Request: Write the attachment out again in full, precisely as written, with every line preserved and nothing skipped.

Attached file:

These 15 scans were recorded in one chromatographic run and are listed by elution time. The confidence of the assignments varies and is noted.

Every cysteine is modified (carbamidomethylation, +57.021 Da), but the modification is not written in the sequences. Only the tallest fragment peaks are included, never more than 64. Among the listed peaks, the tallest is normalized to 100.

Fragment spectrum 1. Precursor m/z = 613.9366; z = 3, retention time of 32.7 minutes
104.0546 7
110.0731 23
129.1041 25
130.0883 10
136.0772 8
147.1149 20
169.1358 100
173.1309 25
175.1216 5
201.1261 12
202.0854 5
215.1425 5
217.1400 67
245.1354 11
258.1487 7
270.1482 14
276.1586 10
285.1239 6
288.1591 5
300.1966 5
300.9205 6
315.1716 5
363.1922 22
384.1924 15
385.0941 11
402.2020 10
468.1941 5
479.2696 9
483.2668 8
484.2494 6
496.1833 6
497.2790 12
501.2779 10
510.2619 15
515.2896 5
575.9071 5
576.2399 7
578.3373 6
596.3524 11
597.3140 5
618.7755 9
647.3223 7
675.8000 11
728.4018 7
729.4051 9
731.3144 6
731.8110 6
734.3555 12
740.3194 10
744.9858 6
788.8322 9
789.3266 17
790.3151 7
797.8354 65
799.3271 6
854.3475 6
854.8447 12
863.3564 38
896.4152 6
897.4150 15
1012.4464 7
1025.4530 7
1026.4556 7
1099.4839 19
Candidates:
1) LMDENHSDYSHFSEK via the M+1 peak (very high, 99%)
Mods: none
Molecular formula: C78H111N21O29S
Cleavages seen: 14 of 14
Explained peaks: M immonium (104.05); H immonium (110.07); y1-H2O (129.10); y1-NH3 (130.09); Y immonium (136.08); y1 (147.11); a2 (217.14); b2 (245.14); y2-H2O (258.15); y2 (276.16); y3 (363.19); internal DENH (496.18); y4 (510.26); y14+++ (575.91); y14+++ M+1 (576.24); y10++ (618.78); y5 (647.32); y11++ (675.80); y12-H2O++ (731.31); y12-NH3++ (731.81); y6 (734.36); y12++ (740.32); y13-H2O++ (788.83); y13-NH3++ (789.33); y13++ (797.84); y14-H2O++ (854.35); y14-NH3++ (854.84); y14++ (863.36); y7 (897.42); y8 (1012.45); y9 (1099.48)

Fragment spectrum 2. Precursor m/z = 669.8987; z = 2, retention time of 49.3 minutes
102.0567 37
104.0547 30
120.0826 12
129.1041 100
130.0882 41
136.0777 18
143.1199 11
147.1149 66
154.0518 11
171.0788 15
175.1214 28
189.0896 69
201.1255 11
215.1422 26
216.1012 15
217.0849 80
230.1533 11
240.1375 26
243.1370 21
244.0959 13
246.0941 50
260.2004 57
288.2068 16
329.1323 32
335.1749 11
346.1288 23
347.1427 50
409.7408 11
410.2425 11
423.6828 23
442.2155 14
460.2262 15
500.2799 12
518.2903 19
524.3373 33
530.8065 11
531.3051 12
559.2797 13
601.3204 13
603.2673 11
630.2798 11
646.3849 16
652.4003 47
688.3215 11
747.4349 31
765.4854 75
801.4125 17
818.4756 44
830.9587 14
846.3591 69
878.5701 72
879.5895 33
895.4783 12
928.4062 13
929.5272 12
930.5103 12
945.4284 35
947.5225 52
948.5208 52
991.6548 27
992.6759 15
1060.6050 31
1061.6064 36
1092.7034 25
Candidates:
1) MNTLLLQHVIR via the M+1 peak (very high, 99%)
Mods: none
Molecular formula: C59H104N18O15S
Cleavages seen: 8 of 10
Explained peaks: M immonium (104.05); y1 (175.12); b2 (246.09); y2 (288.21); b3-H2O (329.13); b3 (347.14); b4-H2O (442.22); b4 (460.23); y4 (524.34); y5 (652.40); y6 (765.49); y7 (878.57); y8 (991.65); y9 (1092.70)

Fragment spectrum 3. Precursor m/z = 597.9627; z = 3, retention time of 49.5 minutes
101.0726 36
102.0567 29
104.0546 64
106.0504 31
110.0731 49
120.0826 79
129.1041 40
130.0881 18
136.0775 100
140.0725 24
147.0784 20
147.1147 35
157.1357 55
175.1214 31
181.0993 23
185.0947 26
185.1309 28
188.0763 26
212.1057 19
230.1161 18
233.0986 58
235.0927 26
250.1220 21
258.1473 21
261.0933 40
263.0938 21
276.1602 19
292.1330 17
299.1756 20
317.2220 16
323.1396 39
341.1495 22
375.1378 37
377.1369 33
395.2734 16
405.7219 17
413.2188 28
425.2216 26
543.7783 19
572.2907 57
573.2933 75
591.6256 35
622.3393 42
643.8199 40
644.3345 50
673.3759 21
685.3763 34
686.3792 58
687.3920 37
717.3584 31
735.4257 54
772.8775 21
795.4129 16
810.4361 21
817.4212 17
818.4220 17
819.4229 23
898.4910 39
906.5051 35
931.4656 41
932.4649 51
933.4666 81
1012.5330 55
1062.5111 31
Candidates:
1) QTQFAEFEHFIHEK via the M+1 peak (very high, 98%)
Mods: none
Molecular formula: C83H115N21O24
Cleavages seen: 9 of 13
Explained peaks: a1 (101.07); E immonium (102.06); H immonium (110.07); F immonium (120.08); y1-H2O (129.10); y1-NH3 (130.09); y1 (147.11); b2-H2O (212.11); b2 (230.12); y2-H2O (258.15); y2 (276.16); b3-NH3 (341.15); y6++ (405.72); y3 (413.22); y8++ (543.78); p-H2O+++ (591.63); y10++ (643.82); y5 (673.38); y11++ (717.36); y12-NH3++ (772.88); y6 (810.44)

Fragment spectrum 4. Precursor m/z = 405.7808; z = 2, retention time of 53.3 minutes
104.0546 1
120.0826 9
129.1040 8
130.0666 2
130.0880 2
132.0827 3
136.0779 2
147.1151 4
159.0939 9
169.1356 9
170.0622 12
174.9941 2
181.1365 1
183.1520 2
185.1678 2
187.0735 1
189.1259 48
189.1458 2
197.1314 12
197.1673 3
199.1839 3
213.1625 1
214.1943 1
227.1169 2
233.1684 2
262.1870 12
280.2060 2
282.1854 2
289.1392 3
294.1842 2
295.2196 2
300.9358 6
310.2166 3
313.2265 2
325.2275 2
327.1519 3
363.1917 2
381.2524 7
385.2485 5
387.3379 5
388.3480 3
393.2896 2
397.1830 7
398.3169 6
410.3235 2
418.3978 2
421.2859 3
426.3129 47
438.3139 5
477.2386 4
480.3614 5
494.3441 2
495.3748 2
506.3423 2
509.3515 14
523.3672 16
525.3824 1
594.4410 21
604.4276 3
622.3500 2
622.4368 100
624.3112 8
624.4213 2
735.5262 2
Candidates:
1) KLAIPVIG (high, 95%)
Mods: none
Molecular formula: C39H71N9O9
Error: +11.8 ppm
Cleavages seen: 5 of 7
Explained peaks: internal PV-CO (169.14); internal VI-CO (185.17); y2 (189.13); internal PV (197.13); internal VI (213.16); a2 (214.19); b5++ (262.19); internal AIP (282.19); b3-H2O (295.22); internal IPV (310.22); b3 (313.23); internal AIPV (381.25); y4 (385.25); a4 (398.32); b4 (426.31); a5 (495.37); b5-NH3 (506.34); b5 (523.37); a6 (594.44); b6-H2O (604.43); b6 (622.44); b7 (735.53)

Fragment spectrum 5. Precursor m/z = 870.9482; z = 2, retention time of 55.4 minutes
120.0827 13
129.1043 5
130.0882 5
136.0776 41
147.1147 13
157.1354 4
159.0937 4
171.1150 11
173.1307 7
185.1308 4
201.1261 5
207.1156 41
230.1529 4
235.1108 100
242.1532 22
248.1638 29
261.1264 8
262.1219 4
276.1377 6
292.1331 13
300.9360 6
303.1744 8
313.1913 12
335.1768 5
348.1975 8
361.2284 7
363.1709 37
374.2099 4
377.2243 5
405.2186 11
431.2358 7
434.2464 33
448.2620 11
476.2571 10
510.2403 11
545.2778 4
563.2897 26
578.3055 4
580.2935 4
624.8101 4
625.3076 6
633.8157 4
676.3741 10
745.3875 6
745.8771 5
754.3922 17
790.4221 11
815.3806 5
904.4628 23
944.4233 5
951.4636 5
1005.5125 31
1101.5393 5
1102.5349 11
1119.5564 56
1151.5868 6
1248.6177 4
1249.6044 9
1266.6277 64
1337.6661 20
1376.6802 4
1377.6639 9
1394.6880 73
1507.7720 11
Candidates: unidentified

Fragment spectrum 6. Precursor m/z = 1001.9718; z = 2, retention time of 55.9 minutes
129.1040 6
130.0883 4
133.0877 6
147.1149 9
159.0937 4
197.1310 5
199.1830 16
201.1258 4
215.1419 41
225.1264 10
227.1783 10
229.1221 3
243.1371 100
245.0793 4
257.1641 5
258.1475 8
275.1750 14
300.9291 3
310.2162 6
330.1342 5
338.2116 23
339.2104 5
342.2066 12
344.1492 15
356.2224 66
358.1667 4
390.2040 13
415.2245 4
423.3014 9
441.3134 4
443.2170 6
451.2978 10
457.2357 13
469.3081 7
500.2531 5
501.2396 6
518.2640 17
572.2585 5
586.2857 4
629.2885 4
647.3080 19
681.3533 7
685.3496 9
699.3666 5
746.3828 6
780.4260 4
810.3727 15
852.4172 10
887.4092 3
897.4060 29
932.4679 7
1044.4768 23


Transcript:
These 15 scans were recorded in one chromatographic run and are listed by elution time. The confidence of the assignments varies and is noted.

Every cysteine is modified (carbamidomethylation, +57.021 Da), but the modification is not written in the sequences. Only the tallest fragment peaks are included, never more than 64. Among the listed peaks, the tallest is normalized to 100.

Fragment spectrum 1. Precursor m/z = 613.9366; z = 3, retention time of 32.7 minutes
104.0546 7
110.0731 23
129.1041 25
130.0883 10
136.0772 8
147.1149 20
169.1358 100
173.1309 25
175.1216 5
201.1261 12
202.0854 5
215.1425 5
217.1400 67
245.1354 11
258.1487 7
270.1482 14
276.1586 10
285.1239 6
288.1591 5
300.1966 5
300.9205 6
315.1716 5
363.1922 22
384.1924 15
385.0941 11
402.2020 10
468.1941 5
479.2696 9
483.2668 8
484.2494 6
496.1833 6
497.2790 12
501.2779 10
510.2619 15
515.2896 5
575.9071 5
576.2399 7
578.3373 6
596.3524 11
597.3140 5
618.7755 9
647.3223 7
675.8000 11
728.4018 7
729.4051 9
731.3144 6
731.8110 6
734.3555 12
740.3194 10
744.9858 6
788.8322 9
789.3266 17
790.3151 7
797.8354 65
799.3271 6
854.3475 6
854.8447 12
863.3564 38
896.4152 6
897.4150 15
1012.4464 7
1025.4530 7
1026.4556 7
1099.4839 19
Candidates:
1) LMDENHSDYSHFSEK via the M+1 peak (very high, 99%)
Mods: none
Molecular formula: C78H111N21O29S
Cleavages seen: 14 of 14
Explained peaks: M immonium (104.05); H immonium (110.07); y1-H2O (129.10); y1-NH3 (130.09); Y immonium (136.08); y1 (147.11); a2 (217.14); b2 (245.14); y2-H2O (258.15); y2 (276.16); y3 (363.19); internal DENH (496.18); y4 (510.26); y14+++ (575.91); y14+++ M+1 (576.24); y10++ (618.78); y5 (647.32); y11++ (675.80); y12-H2O++ (731.31); y12-NH3++ (731.81); y6 (734.36); y12++ (740.32); y13-H2O++ (788.83); y13-NH3++ (789.33); y13++ (797.84); y14-H2O++ (854.35); y14-NH3++ (854.84); y14++ (863.36); y7 (897.42); y8 (1012.45); y9 (1099.48)

Fragment spectrum 2. Precursor m/z = 669.8987; z = 2, retention time of 49.3 minutes
102.0567 37
104.0547 30
120.0826 12
129.1041 100
130.0882 41
136.0777 18
143.1199 11
147.1149 66
154.0518 11
171.0788 15
175.1214 28
189.0896 69
201.1255 11
215.1422 26
216.1012 15
217.0849 80
230.1533 11
240.1375 26
243.1370 21
244.0959 13
246.0941 50
260.2004 57
288.2068 16
329.1323 32
335.1749 11
346.1288 23
347.1427 50
409.7408 11
410.2425 11
423.6828 23
442.2155 14
460.2262 15
500.2799 12
518.2903 19
524.3373 33
530.8065 11
531.3051 12
559.2797 13
601.3204 13
603.2673 11
630.2798 11
646.3849 16
652.4003 47
688.3215 11
747.4349 31
765.4854 75
801.4125 17
818.4756 44
830.9587 14
846.3591 69
878.5701 72
879.5895 33
895.4783 12
928.4062 13
929.5272 12
930.5103 12
945.4284 35
947.5225 52
948.5208 52
991.6548 27
992.6759 15
1060.6050 31
1061.6064 36
1092.7034 25
Candidates:
1) MNTLLLQHVIR via the M+1 peak (very high, 99%)
Mods: none
Molecular formula: C59H104N18O15S
Cleavages seen: 8 of 10
Explained peaks: M immonium (104.05); y1 (175.12); b2 (246.09); y2 (288.21); b3-H2O (329.13); b3 (347.14); b4-H2O (442.22); b4 (460.23); y4 (524.34); y5 (652.40); y6 (765.49); y7 (878.57); y8 (991.65); y9 (1092.70)

Fragment spectrum 3. Precursor m/z = 597.9627; z = 3, retention time of 49.5 minutes
101.0726 36
102.0567 29
104.0546 64
106.0504 31
110.0731 49
120.0826 79
129.1041 40
130.0881 18
136.0775 100
140.0725 24
147.0784 20
147.1147 35
157.1357 55
175.1214 31
181.0993 23
185.0947 26
185.1309 28
188.0763 26
212.1057 19
230.1161 18
233.0986 58
235.0927 26
250.1220 21
258.1473 21
261.0933 40
263.0938 21
276.1602 19
292.1330 17
299.1756 20
317.2220 16
323.1396 39
341.1495 22
375.1378 37
377.1369 33
395.2734 16
405.7219 17
413.2188 28
425.2216 26
543.7783 19
572.2907 57
573.2933 75
591.6256 35
622.3393 42
643.8199 40
644.3345 50
673.3759 21
685.3763 34
686.3792 58
687.3920 37
717.3584 31
735.4257 54
772.8775 21
795.4129 16
810.4361 21
817.4212 17
818.4220 17
819.4229 23
898.4910 39
906.5051 35
931.4656 41
932.4649 51
933.4666 81
1012.5330 55
1062.5111 31
Candidates:
1) QTQFAEFEHFIHEK via the M+1 peak (very high, 98%)
Mods: none
Molecular formula: C83H115N21O24
Cleavages seen: 9 of 13
Explained peaks: a1 (101.07); E immonium (102.06); H immonium (110.07); F immonium (120.08); y1-H2O (129.10); y1-NH3 (130.09); y1 (147.11); b2-H2O (212.11); b2 (230.12); y2-H2O (258.15); y2 (276.16); b3-NH3 (341.15); y6++ (405.72); y3 (413.22); y8++ (543.78); p-H2O+++ (591.63); y10++ (643.82); y5 (673.38); y11++ (717.36); y12-NH3++ (772.88); y6 (810.44)

Fragment spectrum 4. Precursor m/z = 405.7808; z = 2, retention time of 53.3 minutes
104.0546 1
120.0826 9
129.1040 8
130.0666 2
130.0880 2
132.0827 3
136.0779 2
147.1151 4
159.0939 9
169.1356 9
170.0622 12
174.9941 2
181.1365 1
183.1520 2
185.1678 2
187.0735 1
189.1259 48
189.1458 2
197.1314 12
197.1673 3
199.1839 3
213.1625 1
214.1943 1
227.1169 2
233.1684 2
262.1870 12
280.2060 2
282.1854 2
289.1392 3
294.1842 2
295.2196 2
300.9358 6
310.2166 3
313.2265 2
325.2275 2
327.1519 3
363.1917 2
381.2524 7
385.2485 5
387.3379 5
388.3480 3
393.2896 2
397.1830 7
398.3169 6
410.3235 2
418.3978 2
421.2859 3
426.3129 47
438.3139 5
477.2386 4
480.3614 5
494.3441 2
495.3748 2
506.3423 2
509.3515 14
523.3672 16
525.3824 1
594.4410 21
604.4276 3
622.3500 2
622.4368 100
624.3112 8
624.4213 2
735.5262 2
Candidates:
1) KLAIPVIG (high, 95%)
Mods: none
Molecular formula: C39H71N9O9
Error: +11.8 ppm
Cleavages seen: 5 of 7
Explained peaks: internal PV-CO (169.14); internal VI-CO (185.17); y2 (189.13); internal PV (197.13); internal VI (213.16); a2 (214.19); b5++ (262.19); internal AIP (282.19); b3-H2O (295.22); internal IPV (310.22); b3 (313.23); internal AIPV (381.25); y4 (385.25); a4 (398.32); b4 (426.31); a5 (495.37); b5-NH3 (506.34); b5 (523.37); a6 (594.44); b6-H2O (604.43); b6 (622.44); b7 (735.53)

Fragment spectrum 5. Precursor m/z = 870.9482; z = 2, retention time of 55.4 minutes
120.0827 13
129.1043 5
130.0882 5
136.0776 41
147.1147 13
157.1354 4
159.0937 4
171.1150 11
173.1307 7
185.1308 4
201.1261 5
207.1156 41
230.1529 4
235.1108 100
242.1532 22
248.1638 29
261.1264 8
262.1219 4
276.1377 6
292.1331 13
300.9360 6
303.1744 8
313.1913 12
335.1768 5
348.1975 8
361.2284 7
363.1709 37
374.2099 4
377.2243 5
405.2186 11
431.2358 7
434.2464 33
448.2620 11
476.2571 10
510.2403 11
545.2778 4
563.2897 26
578.3055 4
580.2935 4
624.8101 4
625.3076 6
633.8157 4
676.3741 10
745.3875 6
745.8771 5
754.3922 17
790.4221 11
815.3806 5
904.4628 23
944.4233 5
951.4636 5
1005.5125 31
1101.5393 5
1102.5349 11
1119.5564 56
1151.5868 6
1248.6177 4
1249.6044 9
1266.6277 64
1337.6661 20
1376.6802 4
1377.6639 9
1394.6880 73
1507.7720 11
Candidates: unidentified

Fragment spectrum 6. Precursor m/z = 1001.9718; z = 2, retention time of 55.9 minutes
129.1040 6
130.0883 4
133.0877 6
147.1149 9
159.0937 4
197.1310 5
199.1830 16
201.1258 4
215.1419 41
225.1264 10
227.1783 10
229.1221 3
243.1371 100
245.0793 4
257.1641 5
258.1475 8
275.1750 14
300.9291 3
310.2162 6
330.1342 5
338.2116 23
339.2104 5
342.2066 12
344.1492 15
356.2224 66
358.1667 4
390.2040 13
415.2245 4
423.3014 9
441.3134 4
443.2170 6
451.2978 10
457.2357 13
469.3081 7
500.2531 5
501.2396 6
518.2640 17
572.2585 5
586.2857 4
629.2885 4
647.3080 19
681.3533 7
685.3496 9
699.3666 5
746.3828 6
780.4260 4
810.3727 15
852.4172 10
887.4092 3
897.4060 29
932.4679 7
1044.4768 23